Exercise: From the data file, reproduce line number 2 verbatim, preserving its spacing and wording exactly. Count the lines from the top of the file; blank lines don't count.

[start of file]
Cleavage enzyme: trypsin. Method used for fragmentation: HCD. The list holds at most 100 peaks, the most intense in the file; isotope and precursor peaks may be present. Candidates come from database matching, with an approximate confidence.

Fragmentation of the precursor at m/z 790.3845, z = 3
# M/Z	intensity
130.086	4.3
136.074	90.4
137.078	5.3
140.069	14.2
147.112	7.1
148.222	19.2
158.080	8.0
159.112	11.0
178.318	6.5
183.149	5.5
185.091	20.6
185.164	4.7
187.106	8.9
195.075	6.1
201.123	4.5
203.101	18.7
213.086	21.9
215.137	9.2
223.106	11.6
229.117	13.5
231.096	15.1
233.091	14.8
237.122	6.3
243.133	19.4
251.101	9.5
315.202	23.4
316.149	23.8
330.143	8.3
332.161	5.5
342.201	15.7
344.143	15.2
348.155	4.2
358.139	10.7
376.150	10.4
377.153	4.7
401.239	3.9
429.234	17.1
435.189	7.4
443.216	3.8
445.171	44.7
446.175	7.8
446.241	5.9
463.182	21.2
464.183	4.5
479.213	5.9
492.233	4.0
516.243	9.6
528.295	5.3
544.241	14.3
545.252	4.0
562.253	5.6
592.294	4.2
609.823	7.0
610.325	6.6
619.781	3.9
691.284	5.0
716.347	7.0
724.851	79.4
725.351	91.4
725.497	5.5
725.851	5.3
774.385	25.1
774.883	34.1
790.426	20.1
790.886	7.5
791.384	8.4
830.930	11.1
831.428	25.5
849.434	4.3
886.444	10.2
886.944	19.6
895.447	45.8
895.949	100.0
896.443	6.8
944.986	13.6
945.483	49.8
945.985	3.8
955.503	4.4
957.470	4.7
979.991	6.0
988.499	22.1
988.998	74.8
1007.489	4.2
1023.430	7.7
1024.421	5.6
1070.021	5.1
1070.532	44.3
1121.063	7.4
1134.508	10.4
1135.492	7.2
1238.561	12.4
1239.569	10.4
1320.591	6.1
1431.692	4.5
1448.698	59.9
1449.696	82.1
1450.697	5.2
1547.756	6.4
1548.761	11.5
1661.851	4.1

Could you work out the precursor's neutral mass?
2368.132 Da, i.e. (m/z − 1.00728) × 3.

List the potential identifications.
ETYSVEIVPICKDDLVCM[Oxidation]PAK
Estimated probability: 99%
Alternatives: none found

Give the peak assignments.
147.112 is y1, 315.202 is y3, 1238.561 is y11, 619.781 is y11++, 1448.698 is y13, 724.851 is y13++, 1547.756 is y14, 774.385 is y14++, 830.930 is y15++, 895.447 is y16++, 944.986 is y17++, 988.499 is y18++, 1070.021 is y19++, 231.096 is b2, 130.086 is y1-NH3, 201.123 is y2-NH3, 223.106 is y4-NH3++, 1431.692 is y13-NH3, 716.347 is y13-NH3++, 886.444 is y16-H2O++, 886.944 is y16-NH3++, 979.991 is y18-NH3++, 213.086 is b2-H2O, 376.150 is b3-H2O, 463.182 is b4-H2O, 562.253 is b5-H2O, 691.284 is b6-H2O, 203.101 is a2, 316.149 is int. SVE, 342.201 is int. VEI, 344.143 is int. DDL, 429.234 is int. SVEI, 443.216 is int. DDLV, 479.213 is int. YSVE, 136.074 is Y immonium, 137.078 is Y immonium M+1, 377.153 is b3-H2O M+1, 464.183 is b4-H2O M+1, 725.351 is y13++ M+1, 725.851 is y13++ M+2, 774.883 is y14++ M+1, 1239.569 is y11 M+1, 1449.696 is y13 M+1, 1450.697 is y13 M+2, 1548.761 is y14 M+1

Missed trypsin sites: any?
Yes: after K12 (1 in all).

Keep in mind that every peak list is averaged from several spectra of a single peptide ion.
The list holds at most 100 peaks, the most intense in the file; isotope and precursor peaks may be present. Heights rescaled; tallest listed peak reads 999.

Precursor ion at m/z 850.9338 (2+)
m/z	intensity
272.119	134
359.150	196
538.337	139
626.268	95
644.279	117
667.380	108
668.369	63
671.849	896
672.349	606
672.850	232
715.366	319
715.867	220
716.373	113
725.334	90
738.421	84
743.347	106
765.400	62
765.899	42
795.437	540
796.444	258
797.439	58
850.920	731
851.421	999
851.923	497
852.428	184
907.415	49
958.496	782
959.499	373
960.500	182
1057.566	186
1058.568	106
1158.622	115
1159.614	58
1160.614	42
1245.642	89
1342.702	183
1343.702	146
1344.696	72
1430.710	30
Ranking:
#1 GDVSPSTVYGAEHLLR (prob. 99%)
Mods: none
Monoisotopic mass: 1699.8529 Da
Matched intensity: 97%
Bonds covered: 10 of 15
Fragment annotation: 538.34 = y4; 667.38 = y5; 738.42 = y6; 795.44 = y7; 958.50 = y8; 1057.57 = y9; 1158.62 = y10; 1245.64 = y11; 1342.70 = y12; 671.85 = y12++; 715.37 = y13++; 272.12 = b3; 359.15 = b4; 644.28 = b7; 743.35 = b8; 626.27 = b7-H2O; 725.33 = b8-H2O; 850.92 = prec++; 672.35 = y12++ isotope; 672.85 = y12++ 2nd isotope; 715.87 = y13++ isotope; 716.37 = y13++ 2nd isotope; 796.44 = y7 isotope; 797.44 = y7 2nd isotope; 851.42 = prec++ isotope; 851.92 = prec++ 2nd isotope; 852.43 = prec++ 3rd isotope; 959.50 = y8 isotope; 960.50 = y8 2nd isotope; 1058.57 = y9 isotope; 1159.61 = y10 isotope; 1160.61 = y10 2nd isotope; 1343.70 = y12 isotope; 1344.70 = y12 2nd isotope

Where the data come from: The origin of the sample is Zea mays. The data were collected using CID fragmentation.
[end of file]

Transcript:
Fragmentation of the precursor at m/z 790.3845, z = 3